The UK Commission for Employment and Skills says skills gaps and shortgages preventing development of modern construction methods

A lack of skills is holding back the industry’s shift to more modern forms of construction, a report by the UK Commission for Employment and Skills has found.

The report concluded that skills shortages and gaps were holding back the shift to modern construction methods, such as offsite construction, which currently comprises around 12% of construction in the UK.

Helen Beck, research manager at the UK Commission for Employment and Skills said: “Technological change and the drive towards innovative and low-carbon building methods present a major opportunity to build quicker, to a higher quality, more sustainably and compete on a global market.

“Indeed, the global construction market is forecast to grow by over 70 per cent by 2025.

“Offsite construction requires skills that are different to those needed for traditional construction. In particular, offsite construction professionals need a greater understanding of the interaction between principles of design, construction, manufacturing and engineering. 

“If the UK construction industry is to exploit the potential of offsite, multi-skilling, collaboration and greater flexibility within job roles is crucial.”

The report found that:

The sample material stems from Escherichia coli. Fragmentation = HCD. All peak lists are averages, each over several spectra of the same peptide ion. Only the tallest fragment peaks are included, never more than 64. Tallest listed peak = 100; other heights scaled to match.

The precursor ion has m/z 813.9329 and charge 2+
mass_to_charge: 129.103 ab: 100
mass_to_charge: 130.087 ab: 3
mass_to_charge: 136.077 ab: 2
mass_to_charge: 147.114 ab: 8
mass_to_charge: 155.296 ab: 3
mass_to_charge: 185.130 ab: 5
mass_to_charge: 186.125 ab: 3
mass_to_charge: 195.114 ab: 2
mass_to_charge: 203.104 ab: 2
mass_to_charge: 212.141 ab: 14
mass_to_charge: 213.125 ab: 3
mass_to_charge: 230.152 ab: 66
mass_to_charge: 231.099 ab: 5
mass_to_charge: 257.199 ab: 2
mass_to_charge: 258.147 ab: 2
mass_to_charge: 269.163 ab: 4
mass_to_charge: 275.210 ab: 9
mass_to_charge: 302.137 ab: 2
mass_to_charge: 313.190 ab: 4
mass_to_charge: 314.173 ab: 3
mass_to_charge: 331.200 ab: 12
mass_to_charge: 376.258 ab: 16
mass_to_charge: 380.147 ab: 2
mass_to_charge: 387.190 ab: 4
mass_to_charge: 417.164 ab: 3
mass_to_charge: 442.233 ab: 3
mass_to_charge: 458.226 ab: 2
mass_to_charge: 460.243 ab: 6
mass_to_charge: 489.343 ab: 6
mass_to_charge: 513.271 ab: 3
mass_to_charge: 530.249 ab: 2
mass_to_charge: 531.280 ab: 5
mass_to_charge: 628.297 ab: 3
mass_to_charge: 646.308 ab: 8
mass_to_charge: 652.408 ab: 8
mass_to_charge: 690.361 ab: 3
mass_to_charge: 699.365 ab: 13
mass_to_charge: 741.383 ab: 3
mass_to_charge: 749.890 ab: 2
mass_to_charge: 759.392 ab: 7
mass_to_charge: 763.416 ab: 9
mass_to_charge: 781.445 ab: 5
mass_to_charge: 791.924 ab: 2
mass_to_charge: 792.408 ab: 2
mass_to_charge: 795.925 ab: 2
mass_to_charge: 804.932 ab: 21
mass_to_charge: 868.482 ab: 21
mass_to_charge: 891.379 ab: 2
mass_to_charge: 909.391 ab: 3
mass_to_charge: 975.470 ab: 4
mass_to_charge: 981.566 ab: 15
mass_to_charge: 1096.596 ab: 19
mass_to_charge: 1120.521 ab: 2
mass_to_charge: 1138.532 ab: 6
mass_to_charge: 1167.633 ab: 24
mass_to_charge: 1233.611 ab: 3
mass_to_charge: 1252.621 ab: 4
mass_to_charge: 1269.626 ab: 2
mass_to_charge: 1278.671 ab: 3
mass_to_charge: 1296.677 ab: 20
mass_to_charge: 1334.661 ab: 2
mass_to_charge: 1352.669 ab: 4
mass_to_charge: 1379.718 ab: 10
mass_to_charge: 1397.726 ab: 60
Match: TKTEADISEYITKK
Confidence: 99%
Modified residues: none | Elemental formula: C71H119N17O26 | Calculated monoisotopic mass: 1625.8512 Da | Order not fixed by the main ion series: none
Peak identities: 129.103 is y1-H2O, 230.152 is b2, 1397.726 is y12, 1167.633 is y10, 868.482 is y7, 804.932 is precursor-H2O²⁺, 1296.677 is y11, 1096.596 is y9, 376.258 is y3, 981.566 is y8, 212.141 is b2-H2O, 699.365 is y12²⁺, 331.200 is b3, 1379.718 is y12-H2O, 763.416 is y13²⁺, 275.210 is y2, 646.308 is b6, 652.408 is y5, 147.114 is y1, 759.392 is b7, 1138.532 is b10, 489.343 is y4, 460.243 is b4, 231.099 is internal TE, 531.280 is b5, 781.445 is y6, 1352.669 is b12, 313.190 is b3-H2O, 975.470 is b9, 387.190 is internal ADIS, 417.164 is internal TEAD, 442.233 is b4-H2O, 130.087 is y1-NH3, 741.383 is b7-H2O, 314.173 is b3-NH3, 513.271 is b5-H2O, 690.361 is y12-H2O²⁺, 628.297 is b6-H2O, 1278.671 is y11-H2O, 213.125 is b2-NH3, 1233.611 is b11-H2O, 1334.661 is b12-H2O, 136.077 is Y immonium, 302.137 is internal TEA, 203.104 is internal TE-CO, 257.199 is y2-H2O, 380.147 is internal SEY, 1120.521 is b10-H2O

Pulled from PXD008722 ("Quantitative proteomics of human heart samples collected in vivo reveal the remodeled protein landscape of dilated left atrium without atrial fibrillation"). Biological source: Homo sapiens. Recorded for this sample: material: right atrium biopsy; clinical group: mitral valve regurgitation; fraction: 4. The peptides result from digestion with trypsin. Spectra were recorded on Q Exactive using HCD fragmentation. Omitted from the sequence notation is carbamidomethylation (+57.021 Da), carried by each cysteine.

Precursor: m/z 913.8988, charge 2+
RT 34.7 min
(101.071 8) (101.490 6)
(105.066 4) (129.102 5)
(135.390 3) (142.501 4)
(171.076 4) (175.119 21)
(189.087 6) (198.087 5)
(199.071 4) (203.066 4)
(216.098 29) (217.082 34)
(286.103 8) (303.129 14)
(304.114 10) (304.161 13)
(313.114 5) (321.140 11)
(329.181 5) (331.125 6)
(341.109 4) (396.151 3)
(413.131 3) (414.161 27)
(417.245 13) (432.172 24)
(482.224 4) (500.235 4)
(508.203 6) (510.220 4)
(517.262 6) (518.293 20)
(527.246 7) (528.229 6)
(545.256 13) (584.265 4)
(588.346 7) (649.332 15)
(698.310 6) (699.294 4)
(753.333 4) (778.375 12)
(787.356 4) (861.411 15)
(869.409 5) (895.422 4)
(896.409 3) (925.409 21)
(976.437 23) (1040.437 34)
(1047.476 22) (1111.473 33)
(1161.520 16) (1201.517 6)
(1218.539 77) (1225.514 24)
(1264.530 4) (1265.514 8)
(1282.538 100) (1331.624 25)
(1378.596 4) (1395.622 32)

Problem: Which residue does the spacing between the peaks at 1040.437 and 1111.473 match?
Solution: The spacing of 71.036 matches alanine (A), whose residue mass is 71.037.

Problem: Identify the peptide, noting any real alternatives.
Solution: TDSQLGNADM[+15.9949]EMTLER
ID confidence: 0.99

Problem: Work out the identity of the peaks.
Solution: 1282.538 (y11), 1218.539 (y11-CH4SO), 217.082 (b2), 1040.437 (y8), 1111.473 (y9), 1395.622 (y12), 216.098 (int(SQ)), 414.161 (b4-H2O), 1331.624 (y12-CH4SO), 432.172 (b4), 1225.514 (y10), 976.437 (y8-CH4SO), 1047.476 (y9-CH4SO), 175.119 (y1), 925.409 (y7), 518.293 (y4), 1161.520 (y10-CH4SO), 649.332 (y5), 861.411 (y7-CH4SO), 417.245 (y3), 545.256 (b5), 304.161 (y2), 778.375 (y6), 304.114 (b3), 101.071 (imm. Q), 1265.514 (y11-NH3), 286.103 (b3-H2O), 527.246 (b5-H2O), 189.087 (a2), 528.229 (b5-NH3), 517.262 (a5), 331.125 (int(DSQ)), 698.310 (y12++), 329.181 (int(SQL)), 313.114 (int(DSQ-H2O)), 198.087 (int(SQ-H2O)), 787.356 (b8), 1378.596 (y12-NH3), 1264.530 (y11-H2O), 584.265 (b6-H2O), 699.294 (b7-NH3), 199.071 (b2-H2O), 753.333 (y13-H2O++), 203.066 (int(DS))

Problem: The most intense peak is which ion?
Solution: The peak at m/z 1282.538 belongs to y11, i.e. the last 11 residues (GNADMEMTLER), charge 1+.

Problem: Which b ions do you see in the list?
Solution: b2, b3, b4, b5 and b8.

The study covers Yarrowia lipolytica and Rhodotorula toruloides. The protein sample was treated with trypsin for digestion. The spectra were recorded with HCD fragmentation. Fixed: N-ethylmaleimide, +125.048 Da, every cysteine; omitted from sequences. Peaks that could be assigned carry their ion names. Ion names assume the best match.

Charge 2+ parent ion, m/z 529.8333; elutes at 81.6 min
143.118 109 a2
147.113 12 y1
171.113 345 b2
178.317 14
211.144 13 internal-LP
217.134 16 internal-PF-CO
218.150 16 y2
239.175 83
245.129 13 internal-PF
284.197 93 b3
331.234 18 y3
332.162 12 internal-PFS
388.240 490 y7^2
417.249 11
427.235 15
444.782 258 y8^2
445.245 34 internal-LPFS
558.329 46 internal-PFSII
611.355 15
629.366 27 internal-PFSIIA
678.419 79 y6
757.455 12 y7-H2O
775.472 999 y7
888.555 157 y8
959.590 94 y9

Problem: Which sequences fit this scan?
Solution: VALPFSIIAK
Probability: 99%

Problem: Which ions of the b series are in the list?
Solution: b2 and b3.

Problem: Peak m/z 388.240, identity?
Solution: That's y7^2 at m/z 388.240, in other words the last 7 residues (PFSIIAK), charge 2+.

• Estimating the scale and value of the offsite sector is extremely challenging. The most recent estimates put the value of offsite construction at around £1.5bn, with a potential to achieve as much as £6bn. Projections for 2013 suggest the current value of the sector as likely to be seven per cent of total construction output
  • Offsite technologies have the potential to address some of the industry’s most pressing challenges, including the need for more new homes and the impetus of the low-carbon agenda.  Nevertheless, weak demand has suppressed the market for offsite, with industry reluctance to adopt certain innovative technologies, and financiers and insurers unwilling to invest in what are seen as new, untested technologies
  • Core skills for offsite include project management, planning and sequencing, design, engineering, IT, marketing and business case development. Skills to effectively manage the interface between the offsite and onsite environment are also critical
  • Project management roles, schedulers, design staff and engineers are currently most in demand for offsite; Computer Aided Design (CAD) and Building Information Modelling (BIM) specialists and quantity surveyors are in high demand
  • The current training and qualification offer for offsite is considered to be largely inadequate by employers. There is fragmented provision and companies generally create their own, bespoke, in-house training
  • Deficiencies within the content of current training are identified as 3D drawing; site supervision; logistics; BIM and an understanding of design technologies and materials used in offsite

The report is available to download here.